This work is licensed under a Attribution Non-commercial Creative Commons license
By Choo Chon Kai
Indonesia has a rich history of peoples’ resistance. The resistances against Japanese Occupation and Dutch Colonization, are the struggles that brought together ordinary people from diverse cultural background on islands in Nusantara that spread from Hindi Ocean to Pacific Ocean.
The rise of Suharto regime, with the support of US imperialist power, with the price of million deaths for alleged being communists, had put the country under a new kind of colonial rule, in the name of “New Order”, by corporations from the west for over 30 years. The economic and political crisis in 1997, finally ended the Suharto’s dictatorship, with massive uprising of ordinary people in 1998.
The democratic space in Indonesia has opened up since 1998, with the evidence of mushrooming of political parties, labour unions, civil society groups and all sort of mass organisations. Freedom of expression, free press and freedom of association, which is unthinkable during Suharto’s era, now is guaranteed.
Yet, the downfall of Suharto’s “New Order” regime, did not end the suffering of the majority of 230 million people in Indonesia. The multinationals continue to exploit the country’s wealth through international financial institutions like IMF. The government of Indonesia allocate more money to repay foreign debt than to education and healthcare. Disparities among the rich and poor are so obvious, especially in capital city of Jakarta. Nearly 40 million people are unemployed or without a permanent job.
Fragmentation of the social movements
Social movements from below, especially student movement, played a significant role in overthrowing Suharto’s “New Order” regime during Reformasi in 1998. The post-Suharto era, saw a drastic change in democratic freedom, but the majority of the population still face the problem of poverty, violence, exploitation and oppression every day. The free market model did not bring prosperity to its majority population.
Every day on the TV screen in Indonesia now, you will see conflicts and mass action going on in different parts of the country. Retrenchments, price hike, evictions, are among the problems confronting the ordinary population day to day.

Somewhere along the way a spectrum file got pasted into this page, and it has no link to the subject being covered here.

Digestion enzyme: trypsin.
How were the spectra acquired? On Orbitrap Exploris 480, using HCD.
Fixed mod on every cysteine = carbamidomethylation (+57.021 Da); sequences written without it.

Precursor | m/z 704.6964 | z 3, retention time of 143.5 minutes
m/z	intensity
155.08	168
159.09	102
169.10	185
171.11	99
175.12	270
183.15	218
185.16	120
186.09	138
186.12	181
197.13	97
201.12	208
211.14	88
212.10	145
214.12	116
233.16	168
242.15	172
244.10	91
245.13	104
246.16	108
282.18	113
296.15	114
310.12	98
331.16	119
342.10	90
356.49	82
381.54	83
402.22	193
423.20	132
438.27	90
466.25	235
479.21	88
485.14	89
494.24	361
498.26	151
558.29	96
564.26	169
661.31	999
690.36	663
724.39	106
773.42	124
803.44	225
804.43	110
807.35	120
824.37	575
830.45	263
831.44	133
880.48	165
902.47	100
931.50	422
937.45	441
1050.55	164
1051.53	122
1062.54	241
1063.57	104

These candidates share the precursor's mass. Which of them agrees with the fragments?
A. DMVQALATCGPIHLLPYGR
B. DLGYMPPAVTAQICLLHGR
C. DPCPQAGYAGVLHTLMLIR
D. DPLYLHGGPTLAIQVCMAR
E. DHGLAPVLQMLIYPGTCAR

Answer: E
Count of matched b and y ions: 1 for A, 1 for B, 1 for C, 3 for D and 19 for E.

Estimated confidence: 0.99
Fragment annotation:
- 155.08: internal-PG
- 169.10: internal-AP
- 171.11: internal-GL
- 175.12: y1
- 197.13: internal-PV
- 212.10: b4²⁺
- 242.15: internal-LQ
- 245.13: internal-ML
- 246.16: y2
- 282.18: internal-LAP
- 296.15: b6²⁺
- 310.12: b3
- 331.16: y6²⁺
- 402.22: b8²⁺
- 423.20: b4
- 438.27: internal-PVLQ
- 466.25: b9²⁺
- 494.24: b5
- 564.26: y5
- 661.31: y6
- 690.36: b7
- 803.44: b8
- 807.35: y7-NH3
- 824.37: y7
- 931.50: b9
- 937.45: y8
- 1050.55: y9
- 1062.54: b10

And in recent years, the democratic space is facing threat, with introduction of new laws that restricted political participation of the ordinary people, and emergence ideas of theocratic state and violent action against groups which are not in the same line.
Ongoing crises have posed new opportunities and challenges to the social movements in Indonesia. Neo-liberal imperialistic attacks and failure of the government of the day to deal with social crises, have led to the consciousness of ordinary people to fight back. The number of mass actions has not been gone down, and the demands become more diversed. This is the sign showing that elements of the society that impacted from imperialist economy have become wider.
Yet, most of the mass actions taken place are still influence by reformist consciousness which can be settled through buyoff and concession. The danger is these people may subordinated again by the traditional political elite.
Another fundamental huge problem faced by social movements in Indonesia, is fragmentation of these movements. The unclear political orientation of most of these struggles, made them have the characters of spontaneity and not reaching further to political demands, and at the end swallowed by elite politics, whether in terms of demands, methods or compromises.
Social movements in Indonesia still divided in a wider differentiation. Majority in the social movements still have no political orientation, or hesitate in making their political stance or taking a political line, while some other elements in the movements allied themselves with centrist political parties. Such conditions have made the masses driven by elite politics.
The mushrooming of social organisations with variety, is a positive side of the opening up of spaces for political participation of the grassroots, but the negative side is that fragmentation of these movements made them hardly pose any challenge to the current political elite which control the power. Though some of these groups/movements shared the similar demands, but they could hardly unite under some common banners.
Extra-parliamentary struggle and electoral approach